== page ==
Today is the 146th anniversary of the Battle of Franklin. After the fall of Atlanta, on September 2, 1864, CSA Lieutenant General John Bell Hood pushed his Army of Tennessee northwest into Alabama. His plans were to push into southern Tennessee and attack US Major General John M. Schofield’s forces at Columbia. After defeating Schofield he would move on Major General George H. Thomas at Nashville. His plans were grand. Where would he stop: Nashville, Louisville, Cincinnati…?
On November 29, Hood’s forces pushed into the small village of Spring Hill. His goal was to place his army between Schofield and Thomas, making his retreat to Nashville impossible. Unfortunately, in what has become known as the Affair at Spring Hill, Schofield was able to thwart Hood’s well made plans and sneak by him in the overnight hours of November 30. Once beyond Spring Hill, Schofield moved his two army corps to Franklin where he set up a strong defensive position. Hood was furious that Schofield had escaped and pushed quickly after him. Finding the Federals in a strong position at Franklin, Hood attacked again, and again, nearly wiping out his army.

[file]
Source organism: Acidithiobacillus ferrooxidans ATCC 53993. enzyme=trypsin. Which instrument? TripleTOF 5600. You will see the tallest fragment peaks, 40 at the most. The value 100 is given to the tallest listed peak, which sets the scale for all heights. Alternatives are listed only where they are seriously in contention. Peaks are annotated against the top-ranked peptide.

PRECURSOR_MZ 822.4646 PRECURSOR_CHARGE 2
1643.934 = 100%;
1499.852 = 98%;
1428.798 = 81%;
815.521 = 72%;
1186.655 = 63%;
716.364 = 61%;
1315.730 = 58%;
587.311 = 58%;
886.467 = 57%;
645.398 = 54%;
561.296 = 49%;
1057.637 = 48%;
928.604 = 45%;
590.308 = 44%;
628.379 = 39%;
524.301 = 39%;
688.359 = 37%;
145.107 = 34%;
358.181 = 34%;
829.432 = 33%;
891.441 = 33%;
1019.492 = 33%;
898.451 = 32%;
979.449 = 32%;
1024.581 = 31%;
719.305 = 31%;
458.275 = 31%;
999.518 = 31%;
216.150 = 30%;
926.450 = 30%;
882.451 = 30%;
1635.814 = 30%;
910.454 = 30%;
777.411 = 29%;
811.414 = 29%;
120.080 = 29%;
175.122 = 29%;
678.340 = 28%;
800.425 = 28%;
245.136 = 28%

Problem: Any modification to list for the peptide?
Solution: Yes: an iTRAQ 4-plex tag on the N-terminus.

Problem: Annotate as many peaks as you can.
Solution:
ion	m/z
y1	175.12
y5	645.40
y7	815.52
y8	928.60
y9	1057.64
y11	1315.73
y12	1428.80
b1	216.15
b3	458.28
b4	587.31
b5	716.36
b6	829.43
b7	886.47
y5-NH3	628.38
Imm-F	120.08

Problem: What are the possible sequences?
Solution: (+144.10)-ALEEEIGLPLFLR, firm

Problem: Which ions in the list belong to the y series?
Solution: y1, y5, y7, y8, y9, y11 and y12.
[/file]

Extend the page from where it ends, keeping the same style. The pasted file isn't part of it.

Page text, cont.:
The Battle of Franklin is a fascinating story. Heroism was the norm on both sides. Six Confederate general officers would be killed, with more wounded. To learn more about the Battle of Franklin, I suggest you read the following articles I wrote last year.
Additionally, I had the opportunity to interview famed Franklin historian Thomas Y. Cartwright for my campaign study on Franklin. Cartwright is one of the most knowledgeable historians on the Franklin-Nashville Campaign and is extremely entertaining. You can listen to the interview by clicking on the following link.